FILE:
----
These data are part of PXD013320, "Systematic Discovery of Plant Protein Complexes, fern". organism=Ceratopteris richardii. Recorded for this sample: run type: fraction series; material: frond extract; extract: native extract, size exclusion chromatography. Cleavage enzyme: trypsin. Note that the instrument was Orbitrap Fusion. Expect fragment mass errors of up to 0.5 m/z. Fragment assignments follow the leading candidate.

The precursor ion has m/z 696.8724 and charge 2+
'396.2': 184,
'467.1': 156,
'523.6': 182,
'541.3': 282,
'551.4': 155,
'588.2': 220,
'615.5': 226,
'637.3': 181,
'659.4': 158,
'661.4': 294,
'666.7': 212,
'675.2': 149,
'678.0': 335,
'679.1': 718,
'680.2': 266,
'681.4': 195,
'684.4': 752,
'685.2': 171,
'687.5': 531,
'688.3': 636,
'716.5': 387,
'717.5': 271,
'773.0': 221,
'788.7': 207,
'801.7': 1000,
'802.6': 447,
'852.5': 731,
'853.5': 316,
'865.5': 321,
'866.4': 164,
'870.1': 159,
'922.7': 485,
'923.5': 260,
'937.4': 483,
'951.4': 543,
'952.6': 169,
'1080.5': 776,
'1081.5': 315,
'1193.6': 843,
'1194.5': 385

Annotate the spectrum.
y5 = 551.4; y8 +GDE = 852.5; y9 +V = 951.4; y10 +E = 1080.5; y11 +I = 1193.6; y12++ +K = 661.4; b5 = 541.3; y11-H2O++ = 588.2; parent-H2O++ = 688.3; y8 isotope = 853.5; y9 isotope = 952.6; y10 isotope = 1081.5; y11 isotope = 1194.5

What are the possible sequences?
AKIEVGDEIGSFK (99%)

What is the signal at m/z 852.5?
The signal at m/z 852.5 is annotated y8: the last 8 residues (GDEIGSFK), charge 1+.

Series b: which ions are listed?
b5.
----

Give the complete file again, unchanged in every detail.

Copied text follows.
These data are part of PXD013320, "Systematic Discovery of Plant Protein Complexes, fern". organism=Ceratopteris richardii. Recorded for this sample: run type: fraction series; material: frond extract; extract: native extract, size exclusion chromatography. Cleavage enzyme: trypsin. Note that the instrument was Orbitrap Fusion. Expect fragment mass errors of up to 0.5 m/z. Fragment assignments follow the leading candidate.

The precursor ion has m/z 696.8724 and charge 2+
'396.2': 184,
'467.1': 156,
'523.6': 182,
'541.3': 282,
'551.4': 155,
'588.2': 220,
'615.5': 226,
'637.3': 181,
'659.4': 158,
'661.4': 294,
'666.7': 212,
'675.2': 149,
'678.0': 335,
'679.1': 718,
'680.2': 266,
'681.4': 195,
'684.4': 752,
'685.2': 171,
'687.5': 531,
'688.3': 636,
'716.5': 387,
'717.5': 271,
'773.0': 221,
'788.7': 207,
'801.7': 1000,
'802.6': 447,
'852.5': 731,
'853.5': 316,
'865.5': 321,
'866.4': 164,
'870.1': 159,
'922.7': 485,
'923.5': 260,
'937.4': 483,
'951.4': 543,
'952.6': 169,
'1080.5': 776,
'1081.5': 315,
'1193.6': 843,
'1194.5': 385

Annotate the spectrum.
y5 = 551.4; y8 +GDE = 852.5; y9 +V = 951.4; y10 +E = 1080.5; y11 +I = 1193.6; y12++ +K = 661.4; b5 = 541.3; y11-H2O++ = 588.2; parent-H2O++ = 688.3; y8 isotope = 853.5; y9 isotope = 952.6; y10 isotope = 1081.5; y11 isotope = 1194.5

What are the possible sequences?
AKIEVGDEIGSFK (99%)

What is the signal at m/z 852.5?
The signal at m/z 852.5 is annotated y8: the last 8 residues (GDEIGSFK), charge 1+.

Series b: which ions are listed?
b5.